I wouldn't usually think of such a colour combination; isn't nature a wonderful artist? Watch this space for lime green appearing in my palette in future! I bought some, recently, and haven't used it yet... now seems to be a good time! Perhaps in a small piece, just to see how I like it... and then, who knows!
Sadly, I can't attribute the photos in the last post...or at least, not yet. I abandoned my leaflet at Terry's house, and don't have the information, though I did provide a link to Burghley itself, from whence doubtless more information can be obtained. I can, however, enthuse hugely about the ongoing exhibition there. I really enjoyed looking at Julian Wild's 'Incomplete Systems', the featured exhibition there this year. They are truly amazing. For me, at least, they somehow express huge amounts of energy held captive within a construction. I was truly impressed. The image above shows one of the sculptures in situ; click either of the links for more detail.
Three dimensional work is challenging for me; it requires a depth of spatial awareness which I just don't possess. Believe it or not, that's why I'm learning flower arranging; anything that has to be viewed from all sides, and look good, has to be helping me to develop that awareness. Similarly, I recently spent a day working with clay. Whilst I was happy with the form of what I produced, the finish of the objects was not as I wanted it to be. If we are wise, we learn continually from all kinds of activities, some art related and some not...and, more importantly, we apply what we have learned.
Thursday, October 13, 2011
with Terry and Mitch today. We went to Burghley, probably best known for the annual Horse Trials, but which has amazing gardens as well as stunning architecture. I love the look of this tower. Mostly, though, we wandered through the sculpture park. There is a lot of sculpture on show there, some of it changing annually, some in the permanent collection. There are lots of surprises; a wonderful variety of approaches and materials, mixed media, like the cows, stone, as the reclining woman above, lots of wood ( not surprising in a garden), and metal. I ended up taking over a hundred photographs, many of the sculptures, but also many of the trees and what remains of the flowers in the gardens. We were there for a morning, but I could just as easily have spent all day there. Amazing, and well worth a visit.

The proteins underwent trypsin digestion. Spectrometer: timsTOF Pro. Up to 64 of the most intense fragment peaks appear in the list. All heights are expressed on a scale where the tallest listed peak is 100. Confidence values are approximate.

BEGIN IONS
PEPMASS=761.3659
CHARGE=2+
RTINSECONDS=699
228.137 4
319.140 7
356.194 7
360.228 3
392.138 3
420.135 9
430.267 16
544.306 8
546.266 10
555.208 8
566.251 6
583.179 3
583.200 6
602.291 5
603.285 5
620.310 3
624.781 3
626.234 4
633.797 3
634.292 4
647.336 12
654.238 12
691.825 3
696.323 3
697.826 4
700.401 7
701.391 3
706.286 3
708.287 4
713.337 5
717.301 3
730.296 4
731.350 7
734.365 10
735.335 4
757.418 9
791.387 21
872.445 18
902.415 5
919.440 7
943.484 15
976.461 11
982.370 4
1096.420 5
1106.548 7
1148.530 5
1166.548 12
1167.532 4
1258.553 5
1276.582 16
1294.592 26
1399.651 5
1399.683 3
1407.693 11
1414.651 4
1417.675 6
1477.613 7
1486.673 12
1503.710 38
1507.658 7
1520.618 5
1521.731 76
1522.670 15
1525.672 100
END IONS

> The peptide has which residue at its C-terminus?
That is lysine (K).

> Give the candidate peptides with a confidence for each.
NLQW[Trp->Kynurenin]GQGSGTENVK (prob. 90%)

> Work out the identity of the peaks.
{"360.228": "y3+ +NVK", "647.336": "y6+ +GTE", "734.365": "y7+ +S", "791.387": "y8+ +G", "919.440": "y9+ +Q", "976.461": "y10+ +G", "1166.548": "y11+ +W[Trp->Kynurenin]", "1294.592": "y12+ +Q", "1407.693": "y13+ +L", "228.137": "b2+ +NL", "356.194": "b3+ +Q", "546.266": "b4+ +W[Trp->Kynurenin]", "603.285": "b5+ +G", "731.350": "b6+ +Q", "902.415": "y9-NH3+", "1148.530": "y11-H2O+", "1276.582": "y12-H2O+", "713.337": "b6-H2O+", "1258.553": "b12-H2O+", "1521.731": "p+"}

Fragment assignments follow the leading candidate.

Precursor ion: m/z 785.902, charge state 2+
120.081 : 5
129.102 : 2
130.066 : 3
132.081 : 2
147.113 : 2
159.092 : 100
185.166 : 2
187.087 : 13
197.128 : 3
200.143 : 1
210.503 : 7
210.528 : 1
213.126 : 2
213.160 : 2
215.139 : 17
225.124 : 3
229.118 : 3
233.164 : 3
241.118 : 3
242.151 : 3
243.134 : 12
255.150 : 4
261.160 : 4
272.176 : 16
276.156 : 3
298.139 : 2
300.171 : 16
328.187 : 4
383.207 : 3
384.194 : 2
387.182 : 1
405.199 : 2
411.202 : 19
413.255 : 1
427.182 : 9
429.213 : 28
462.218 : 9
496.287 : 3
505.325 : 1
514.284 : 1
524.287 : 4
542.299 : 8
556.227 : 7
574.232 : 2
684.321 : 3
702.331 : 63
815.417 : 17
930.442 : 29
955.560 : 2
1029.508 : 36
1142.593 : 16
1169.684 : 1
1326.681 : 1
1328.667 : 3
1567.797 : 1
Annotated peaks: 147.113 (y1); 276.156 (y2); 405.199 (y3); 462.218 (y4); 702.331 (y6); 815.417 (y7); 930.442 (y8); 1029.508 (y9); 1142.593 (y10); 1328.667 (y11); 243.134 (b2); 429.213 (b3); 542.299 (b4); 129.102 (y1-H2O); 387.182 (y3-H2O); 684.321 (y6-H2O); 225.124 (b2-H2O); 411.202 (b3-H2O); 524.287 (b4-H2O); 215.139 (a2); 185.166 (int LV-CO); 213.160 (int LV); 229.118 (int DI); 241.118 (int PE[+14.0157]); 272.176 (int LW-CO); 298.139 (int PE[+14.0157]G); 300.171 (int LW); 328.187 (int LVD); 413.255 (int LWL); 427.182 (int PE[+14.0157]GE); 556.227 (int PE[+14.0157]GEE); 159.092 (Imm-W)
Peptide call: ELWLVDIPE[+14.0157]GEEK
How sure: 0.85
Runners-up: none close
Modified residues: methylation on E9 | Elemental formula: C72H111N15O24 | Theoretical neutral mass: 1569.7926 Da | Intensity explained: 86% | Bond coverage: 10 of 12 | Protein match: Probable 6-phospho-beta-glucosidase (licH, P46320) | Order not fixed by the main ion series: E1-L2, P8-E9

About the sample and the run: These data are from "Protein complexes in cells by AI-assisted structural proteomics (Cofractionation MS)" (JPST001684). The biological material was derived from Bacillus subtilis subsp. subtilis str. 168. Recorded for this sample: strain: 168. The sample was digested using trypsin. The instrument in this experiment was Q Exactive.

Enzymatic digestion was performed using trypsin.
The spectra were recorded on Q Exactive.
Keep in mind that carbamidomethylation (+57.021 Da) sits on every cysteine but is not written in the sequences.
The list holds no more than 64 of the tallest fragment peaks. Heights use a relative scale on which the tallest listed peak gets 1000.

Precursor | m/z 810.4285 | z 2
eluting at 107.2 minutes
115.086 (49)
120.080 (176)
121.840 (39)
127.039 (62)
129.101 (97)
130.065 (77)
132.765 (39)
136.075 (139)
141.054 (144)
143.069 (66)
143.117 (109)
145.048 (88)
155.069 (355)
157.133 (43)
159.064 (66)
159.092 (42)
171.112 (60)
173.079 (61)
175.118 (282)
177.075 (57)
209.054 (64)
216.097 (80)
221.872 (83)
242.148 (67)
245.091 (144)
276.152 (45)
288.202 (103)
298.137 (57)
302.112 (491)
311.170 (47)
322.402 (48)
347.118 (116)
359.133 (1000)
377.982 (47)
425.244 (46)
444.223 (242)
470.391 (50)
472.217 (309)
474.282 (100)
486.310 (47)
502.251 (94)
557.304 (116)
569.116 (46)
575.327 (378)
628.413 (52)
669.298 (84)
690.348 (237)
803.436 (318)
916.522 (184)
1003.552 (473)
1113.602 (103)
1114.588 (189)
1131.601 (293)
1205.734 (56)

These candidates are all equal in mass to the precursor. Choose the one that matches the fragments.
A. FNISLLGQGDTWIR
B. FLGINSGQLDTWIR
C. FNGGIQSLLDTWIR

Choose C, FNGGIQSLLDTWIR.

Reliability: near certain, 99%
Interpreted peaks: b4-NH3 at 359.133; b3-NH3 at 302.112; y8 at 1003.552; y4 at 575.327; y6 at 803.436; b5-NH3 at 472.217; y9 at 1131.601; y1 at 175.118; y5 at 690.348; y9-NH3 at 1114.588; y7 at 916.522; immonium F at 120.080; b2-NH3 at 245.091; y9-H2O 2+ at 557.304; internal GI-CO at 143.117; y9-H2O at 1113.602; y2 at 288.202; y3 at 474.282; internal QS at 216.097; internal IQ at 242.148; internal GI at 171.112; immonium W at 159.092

Wednesday, October 12, 2011
by cat...and for once, it's not one of mine. Terry's cat Smurf has been on my knee for most of the evening, making playing with the computer difficult... err...impossible. When I shifted, though, she moved a bit, and I'm now typing round her. Not sure how long that will last... if Smurf has her way, I'll move my hand and she'll spread out again, giving me regular nose rubs, and purring like a train.
This house is full of animals. I had forgotten how enthusiastic young cats can be about yarn, until I got my knitting out and found one of the other cats pouncing on the yarn. He didn't get quite as far as chewing it, but it was a close run thing. Not sure if I'll actually get anything done much... but we are going to visit a Sculpture Garden tomorrow, so I will be doing something Cultural...
Meanwhile...the parrot has been very quiet...and Smurf has moved again...siorhyoug losulikda....aaargh...
Tuesday, October 11, 2011
into new work and new attitudes, I guess. Relaxing, making work that is fun, interesting, challenging but not painful. Rather work that rejoices in beauty, joy, colour, texture... and is what it is. I will continue to make difficult work, painful work, but I don't feel that it has to be all I do.
Meanwhile, I'm contemplating a new venture, or two, and a couple of ideas for books... but first, I'm going to have a few days off, going to visit my friend Terry, who doesn't do art stuff at all. Looking forward to visiting Sherwood Forest for the first time, walking with her and her puppy, looking for twigs to make dolls with, and some other ideas, too.
I may not be making much in the way of money, but I am rich in ideas and friends and colour and life... oh, and flowers. Looks like everything's coming up roses... Fingers crossed, anyway,
Monday, October 10, 2011
...how quickly time goes by. It's Monday again, and Monday evening to boot, and I somehow lost the weekend... I did have a meeting with another textile person today, to talk about a possible collaboration, which will be fun. And then there was flower arranging class, with a traditional tied arrangement, all roses and alstromeria, not to mention lots of foliage. Photos tomorrow... I love the roses, they are flame coloured, and variegated...will be taking a number of photos of them at different stages of their life, to see what I can do with them on Big Bertha.
I am, however, excused from chicken feeding and dog walking duties; Haydn and Judy are back from their holiday. I will, however, be wandering about Dereham Common nevertheless, with or without dogs, collecting bits and pieces for the next arrangement. Watch this space! Oh, and I'm going to experiment with wreath making, tomorrow, using fabrics. That should be entertaining. I used a wreath form as part of the arrangement this evening, and discovered that it's not as easy as it looks to cover it with foliage... but I managed. Eventually. Phew. Fabric should be Much More Manageable... but you never know.